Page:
Selling online can be one of the most achievable small business ideas, considering the minimal requirements in capital and technical skills. Starting your own business is more than just a license registration with your state and local government. Everybody can pay a small fee to register a business. However, like any successful projects, you need to have a good solid plan first. To have a good plan, you need to have the basic knowledge about the business. Selling online requires some technical knowledge of how e-commerce works.
How Selling Online Works
The minimal requirements for selling online are the merchandises to sell (if you are selling tangible goods instead of virtual goods or services), a web store/website to display the merchandises, and obviously ability to accept money. To be able to receive money, you will need a shopping cart as well as means to receive money.
There are 2 different approaches for merchandise sourcing: inventory or dropshipping. The conventional way (keeping inventories) to profit from selling goods is to buy wholesale at discounted prices (including lower shipping costs) and sell at higher retail prices. This however requires some starting capital.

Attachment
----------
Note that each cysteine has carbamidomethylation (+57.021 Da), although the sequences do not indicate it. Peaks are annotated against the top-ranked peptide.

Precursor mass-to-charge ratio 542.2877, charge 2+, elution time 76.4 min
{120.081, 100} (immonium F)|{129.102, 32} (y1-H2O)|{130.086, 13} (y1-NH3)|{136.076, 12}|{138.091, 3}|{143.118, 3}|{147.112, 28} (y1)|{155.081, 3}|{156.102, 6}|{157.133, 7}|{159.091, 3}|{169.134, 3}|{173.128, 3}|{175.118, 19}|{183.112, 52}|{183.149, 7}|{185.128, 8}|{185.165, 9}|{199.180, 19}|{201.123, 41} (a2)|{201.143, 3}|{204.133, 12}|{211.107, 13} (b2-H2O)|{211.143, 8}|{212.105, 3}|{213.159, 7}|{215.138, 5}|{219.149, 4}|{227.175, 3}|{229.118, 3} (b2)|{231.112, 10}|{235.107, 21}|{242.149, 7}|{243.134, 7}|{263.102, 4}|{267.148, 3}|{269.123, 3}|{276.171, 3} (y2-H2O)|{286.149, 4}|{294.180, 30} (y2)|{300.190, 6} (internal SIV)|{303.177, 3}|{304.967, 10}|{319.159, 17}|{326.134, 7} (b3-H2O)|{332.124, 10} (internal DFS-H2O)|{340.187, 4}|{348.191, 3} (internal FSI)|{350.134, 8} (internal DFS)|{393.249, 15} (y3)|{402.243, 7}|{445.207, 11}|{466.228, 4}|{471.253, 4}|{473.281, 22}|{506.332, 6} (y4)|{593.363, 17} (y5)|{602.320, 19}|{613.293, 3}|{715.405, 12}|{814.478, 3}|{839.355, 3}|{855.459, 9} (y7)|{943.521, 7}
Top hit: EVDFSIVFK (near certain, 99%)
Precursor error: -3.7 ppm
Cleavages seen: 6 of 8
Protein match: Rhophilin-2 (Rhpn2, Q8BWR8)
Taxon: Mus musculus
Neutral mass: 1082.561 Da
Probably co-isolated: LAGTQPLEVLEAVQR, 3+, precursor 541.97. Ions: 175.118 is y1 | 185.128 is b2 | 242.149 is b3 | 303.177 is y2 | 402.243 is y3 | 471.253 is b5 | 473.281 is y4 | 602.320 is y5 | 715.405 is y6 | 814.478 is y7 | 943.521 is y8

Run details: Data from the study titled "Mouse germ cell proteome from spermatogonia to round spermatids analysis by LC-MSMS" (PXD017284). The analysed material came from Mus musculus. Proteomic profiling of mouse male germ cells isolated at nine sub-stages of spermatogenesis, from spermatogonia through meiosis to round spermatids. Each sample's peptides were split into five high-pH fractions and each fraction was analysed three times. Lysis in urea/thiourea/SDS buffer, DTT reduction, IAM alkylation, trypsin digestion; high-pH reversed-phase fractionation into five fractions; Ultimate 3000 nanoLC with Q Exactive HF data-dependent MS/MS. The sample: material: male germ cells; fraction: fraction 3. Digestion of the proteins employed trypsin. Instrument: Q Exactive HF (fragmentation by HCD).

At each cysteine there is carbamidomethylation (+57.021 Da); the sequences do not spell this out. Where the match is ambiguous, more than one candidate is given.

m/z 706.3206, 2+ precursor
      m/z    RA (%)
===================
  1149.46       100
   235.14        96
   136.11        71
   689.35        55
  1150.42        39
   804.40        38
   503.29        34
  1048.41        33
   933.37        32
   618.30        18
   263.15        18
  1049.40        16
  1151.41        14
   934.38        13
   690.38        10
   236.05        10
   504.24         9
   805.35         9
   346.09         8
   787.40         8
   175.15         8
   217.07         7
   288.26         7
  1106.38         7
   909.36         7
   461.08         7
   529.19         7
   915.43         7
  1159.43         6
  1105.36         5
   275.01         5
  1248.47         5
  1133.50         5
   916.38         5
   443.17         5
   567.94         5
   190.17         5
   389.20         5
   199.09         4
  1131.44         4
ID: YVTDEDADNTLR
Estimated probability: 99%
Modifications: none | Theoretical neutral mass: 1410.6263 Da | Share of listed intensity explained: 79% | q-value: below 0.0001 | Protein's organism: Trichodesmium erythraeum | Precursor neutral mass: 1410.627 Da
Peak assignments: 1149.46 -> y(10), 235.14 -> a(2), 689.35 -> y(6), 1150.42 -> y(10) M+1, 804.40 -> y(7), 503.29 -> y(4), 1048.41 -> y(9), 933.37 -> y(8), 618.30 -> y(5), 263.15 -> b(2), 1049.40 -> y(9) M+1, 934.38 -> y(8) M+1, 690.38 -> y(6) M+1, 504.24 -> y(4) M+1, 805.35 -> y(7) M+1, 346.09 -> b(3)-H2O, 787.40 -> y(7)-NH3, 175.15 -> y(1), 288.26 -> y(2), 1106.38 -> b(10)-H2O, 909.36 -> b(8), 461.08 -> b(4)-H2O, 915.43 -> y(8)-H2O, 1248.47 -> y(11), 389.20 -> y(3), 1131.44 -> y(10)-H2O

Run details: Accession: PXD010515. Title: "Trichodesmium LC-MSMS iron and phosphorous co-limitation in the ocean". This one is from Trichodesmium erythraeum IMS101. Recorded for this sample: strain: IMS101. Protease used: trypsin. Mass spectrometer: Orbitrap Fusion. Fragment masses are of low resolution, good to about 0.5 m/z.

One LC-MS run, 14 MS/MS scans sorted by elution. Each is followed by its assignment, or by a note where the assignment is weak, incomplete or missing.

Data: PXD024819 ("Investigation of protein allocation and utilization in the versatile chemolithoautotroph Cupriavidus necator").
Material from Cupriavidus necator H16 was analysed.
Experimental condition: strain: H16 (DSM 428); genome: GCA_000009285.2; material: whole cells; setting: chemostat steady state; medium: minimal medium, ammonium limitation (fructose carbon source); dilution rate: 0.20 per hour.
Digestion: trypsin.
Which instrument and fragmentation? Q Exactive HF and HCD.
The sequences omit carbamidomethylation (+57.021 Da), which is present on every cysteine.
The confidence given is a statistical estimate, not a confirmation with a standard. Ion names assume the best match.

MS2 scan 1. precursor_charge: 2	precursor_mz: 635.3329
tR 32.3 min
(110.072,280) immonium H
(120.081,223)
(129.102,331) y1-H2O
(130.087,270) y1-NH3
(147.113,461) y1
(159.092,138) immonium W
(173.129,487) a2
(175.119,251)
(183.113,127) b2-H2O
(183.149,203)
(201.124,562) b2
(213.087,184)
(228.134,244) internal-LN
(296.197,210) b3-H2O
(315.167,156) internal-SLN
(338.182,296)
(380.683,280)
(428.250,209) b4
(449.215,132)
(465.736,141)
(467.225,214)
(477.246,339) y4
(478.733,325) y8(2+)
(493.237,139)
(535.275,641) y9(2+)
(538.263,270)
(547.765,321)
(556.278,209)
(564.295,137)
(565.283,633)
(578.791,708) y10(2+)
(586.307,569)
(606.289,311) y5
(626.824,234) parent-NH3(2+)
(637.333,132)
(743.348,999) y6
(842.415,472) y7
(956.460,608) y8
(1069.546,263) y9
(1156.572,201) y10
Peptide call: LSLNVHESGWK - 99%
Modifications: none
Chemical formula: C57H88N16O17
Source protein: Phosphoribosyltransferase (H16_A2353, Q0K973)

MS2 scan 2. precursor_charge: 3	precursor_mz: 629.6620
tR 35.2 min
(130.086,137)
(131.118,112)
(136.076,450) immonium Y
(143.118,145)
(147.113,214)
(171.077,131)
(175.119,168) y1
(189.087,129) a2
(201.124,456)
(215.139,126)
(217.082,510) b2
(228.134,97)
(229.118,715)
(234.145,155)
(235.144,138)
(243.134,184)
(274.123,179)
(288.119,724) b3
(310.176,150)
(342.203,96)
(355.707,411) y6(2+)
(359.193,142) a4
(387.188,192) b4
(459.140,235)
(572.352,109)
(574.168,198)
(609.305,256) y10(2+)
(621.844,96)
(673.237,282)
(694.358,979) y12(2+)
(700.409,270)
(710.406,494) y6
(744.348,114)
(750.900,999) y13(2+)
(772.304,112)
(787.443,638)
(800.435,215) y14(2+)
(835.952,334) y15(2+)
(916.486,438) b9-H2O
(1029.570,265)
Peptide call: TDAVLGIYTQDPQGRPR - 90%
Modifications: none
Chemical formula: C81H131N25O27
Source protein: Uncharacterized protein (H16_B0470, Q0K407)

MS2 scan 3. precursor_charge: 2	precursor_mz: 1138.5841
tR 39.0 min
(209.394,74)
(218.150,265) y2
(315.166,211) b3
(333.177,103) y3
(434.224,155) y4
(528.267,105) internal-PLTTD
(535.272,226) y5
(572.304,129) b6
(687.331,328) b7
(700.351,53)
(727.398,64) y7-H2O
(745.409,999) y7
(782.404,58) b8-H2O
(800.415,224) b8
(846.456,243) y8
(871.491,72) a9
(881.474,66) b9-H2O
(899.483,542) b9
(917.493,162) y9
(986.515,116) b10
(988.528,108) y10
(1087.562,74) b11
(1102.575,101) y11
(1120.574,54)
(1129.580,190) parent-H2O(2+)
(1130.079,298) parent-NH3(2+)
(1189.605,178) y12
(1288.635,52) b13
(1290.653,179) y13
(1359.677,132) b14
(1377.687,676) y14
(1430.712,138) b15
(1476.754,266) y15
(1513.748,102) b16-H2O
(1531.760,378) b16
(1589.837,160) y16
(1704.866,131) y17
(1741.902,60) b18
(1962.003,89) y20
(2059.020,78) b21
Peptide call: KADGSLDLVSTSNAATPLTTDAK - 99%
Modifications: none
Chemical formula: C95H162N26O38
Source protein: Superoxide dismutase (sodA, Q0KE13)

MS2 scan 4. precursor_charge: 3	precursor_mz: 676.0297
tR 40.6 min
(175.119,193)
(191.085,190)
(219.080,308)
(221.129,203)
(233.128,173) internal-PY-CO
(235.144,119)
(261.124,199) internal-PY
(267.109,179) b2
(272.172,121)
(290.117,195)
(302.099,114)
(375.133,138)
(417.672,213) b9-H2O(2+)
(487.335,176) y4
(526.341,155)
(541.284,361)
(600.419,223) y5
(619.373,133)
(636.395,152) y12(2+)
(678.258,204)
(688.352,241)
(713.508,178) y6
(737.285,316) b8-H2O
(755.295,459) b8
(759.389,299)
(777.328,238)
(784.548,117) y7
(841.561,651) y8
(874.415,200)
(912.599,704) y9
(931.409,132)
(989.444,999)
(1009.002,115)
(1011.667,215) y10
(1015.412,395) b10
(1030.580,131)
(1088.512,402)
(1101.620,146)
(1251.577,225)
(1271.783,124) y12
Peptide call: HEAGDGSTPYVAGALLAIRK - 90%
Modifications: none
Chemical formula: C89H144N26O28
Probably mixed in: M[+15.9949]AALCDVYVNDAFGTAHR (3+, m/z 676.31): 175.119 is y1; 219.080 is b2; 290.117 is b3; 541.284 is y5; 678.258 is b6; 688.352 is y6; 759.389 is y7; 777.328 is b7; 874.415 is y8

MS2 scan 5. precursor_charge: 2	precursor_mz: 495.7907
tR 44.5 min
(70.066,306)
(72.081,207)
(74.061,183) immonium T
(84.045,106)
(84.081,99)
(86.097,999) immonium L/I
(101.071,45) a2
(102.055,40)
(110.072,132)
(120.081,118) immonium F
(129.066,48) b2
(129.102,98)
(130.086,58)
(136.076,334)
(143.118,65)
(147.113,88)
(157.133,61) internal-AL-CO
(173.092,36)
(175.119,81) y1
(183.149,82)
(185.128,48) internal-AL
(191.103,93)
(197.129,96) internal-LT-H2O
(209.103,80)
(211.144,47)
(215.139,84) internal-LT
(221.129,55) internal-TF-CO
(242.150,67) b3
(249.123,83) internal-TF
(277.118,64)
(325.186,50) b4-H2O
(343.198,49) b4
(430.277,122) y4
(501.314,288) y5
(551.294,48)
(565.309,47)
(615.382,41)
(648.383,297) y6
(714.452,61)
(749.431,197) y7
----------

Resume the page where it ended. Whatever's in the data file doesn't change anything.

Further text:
For the inventory approach, you first determine what you would like to sell, based on either your interest and/or some market research. You find manufacturers or trading companies that produce or distribute the merchandises. You make a sample order to check on the quality of the items and trustworthiness of the supplier. You arrange storage space (a warehouse or perhaps your basement). You arrange the goods to be shipped to your location. If you are ordering a large quantity, a loading dock might be required. However, when money is involved, there is always risk, e.g., what if the merchandises do not sell as you expected? I have heard stories when someone tried to give away inventory for free so he didn’t have to keep paying for the warehouse. Ironically, when you do that, people hesitate. They wonder if there is something wrong with the inventory.
Dropshipping, on the other hand, takes away the risk of inventory purchase (and hence warehousing cost, etc.), making it easier to start an online-selling business. Dropshipping, in a nutshell, means a “dropshipper” ships the ordered item(s) to your customer(s) directly. For example, your customer pays you $100 for a watch. You turn around and pay your dropshipper $80, and give them your customer’s shipping info. They send your customer the watch. In this example, you keep the difference, $20, as your profit. With this approach, you don’t buy upfront, you don’t keep inventory, and you don’t even have to do the shipping.
There are pros and cons for either approach. Deciding which way to go is a part of your planning process. After deciding which approach to take, you can now move on to build a web store/website.
Website or Web Store
Instead of renting or owning a brick-and-mortar storefront to display your merchandises, you have an online storefront to showcase the items. For example, you can have a store selling salsa shoes. There are also a few different ways to do this.